The main analysis sample included all eligible controls collected during 2016–2017. A sample size of 60 cases and 180 controls was expected to provide 85% power (alpha 0.05) to detect a minimum odds ratio (OR) of 2.7% assuming 20% of the controls were exposed. Initial assessment of potential risk factors was carried out one at a time using logistic regression without adjustment for confounding and is described in online supplementary table 4. CL hygiene compliance is an important potential risk factor and the methodology for calculating the score used for this analysis is described in online supplementary table 5. Following this initial assessment, multiple logistic regression models were constructed to obtain estimates of ORs adjusted for confounding effects. ORs are reported in this study as estimates of relative risk. Variables selected initially for inclusion in the model building process were those having p values of <0.2 from the unadjusted analysis together with variables thought a priori to be risk factors for AK: hygiene score, hand washing before lens handling and the principal active ingredient of the disinfection solution. The distribution of cases and controls for these variables are shown in table 1. In constructing each final multivariate (MV) model, one exposure variable was considered as the ‘exposure of main interest’ and all others as ‘auxiliary factors’ (potential confounders). The final MV model was thus optimised to estimate the adjusted OR for the ‘exposure of main interest’; covariate adjustment is described in online supplementary table 6. The performance of logistic models—goodness-of-fit and discriminatory ability—were assessed by calculating the Hosmer-Lemeshow p value and area under the receiver operating characterisitic (ROC) curve, respectively. The statistical package used was Stata V.14.2 (StataCorp).

Table 1

Distribution of cases and controls for the variables that were potential risk factors for AK chosen for inclusion in the MV analyses


Incidence study

Figure 1 shows the numbers of cases from 1985 to 31 December 2016. Annual numbers were 8 to 10 p.a. from 2000 to 2003, after which there was an annual increase from between 15 and 23 p.a. from 2004 to 2009, rising from 2010 to the current level of between 36 and 65 cases p.a. Estimates of CL wear prevalence are given for datapoints throughout this period.

Case-control study

There were 63 confirmed AK cases in reusable CLs wearers, with no exclusions: 18 cases, diagnosed up to 22 months before 18 February 2013 (when ethical approval was obtained), completed the study questionnaire retrospectively. The remaining 45 AK cases and all the controls completed the questionnaires at the time of diagnosis. Cases were compared independently with the two different control datasets; one additional case was excluded when the initial clinical diagnosis of AK was not confirmed on follow-up. There were 56 eligible controls from the first control dataset from which CL using controls were excluded if they had CL-related disease. Following the analysis of this dataset, concern was expressed by an external advisor about a potential bias in the selection of these controls. As a result, we reopened the study to obtain the second and fourfold larger control dataset of 213; exclusions were true daily disposable and overnight wear lens users, CL users with AK, 15 with missing CL solution or CL brand information (despite three contact attempts), one who left the hospital before being seen for diagnosis and two whose records could not be retrieved to confirm the outcome. The findings from the analysis of the first dataset were similar to those of the second. The second dataset was chosen for the analysis reported here as giving a more conservative estimate of some ORs. Differences between the two datasets made their combination inappropriate. The results of the assessment of putative risk factors for AK, carried out independently for each exposure without adjustment for confounding, are shown in online supplementary table 4 for the 63 AK cases compared with the entire second control dataset of 213. This control dataset includes both subsets with (n=109) and without (n=104) CL-related diseases. Both of these subsets of controls were included in the analysis as being likely to give a conservative estimate of the relative risk of exposures for AK, given that these may be shared with the risks for some of the non-Acanthamoeba CL-related keratitis conditions listed in online supplementary table 1 which made up 64/109 (59%) of the diagnoses in this subset. The mean age in the whole sample was 33.9 (SD 12.26). The median age was 30 (range 13–76), with 25th and 75th percentiles of 25–40 (IQR). The distribution was similar in cases and controls: median of 30 in both and IQR 25–49 and 25–38, respectively. Thirty-three of 63 (52%) of the cases and 152/213 (71%) of the controls were women.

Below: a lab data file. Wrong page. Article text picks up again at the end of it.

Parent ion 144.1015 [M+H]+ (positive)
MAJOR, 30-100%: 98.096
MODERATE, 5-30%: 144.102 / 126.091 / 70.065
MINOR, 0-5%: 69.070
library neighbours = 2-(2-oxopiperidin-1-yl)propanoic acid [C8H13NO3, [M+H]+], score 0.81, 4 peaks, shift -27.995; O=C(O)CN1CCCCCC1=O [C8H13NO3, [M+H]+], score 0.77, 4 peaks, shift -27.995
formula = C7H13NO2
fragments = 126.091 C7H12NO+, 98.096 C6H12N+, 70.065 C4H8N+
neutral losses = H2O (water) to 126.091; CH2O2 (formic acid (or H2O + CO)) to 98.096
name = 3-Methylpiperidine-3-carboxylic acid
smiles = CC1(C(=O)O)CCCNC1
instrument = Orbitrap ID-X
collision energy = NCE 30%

MV analysis for the control dataset of 213 controls

The results of the analysis for reusable soft CLs, adjusted for confounding, are shown in table 2. These show significantly increased risks of AK as a result of the following:

Table 2

Independent riskfactors for AK from multiple logistic regression models using the main analysis sample (213 controls and 63 AK cases). ORs are adjusted for possible confounding

  • The use of Oxipol disinfection of 4.74 (CI 1.83 to 12.30, p 0.001).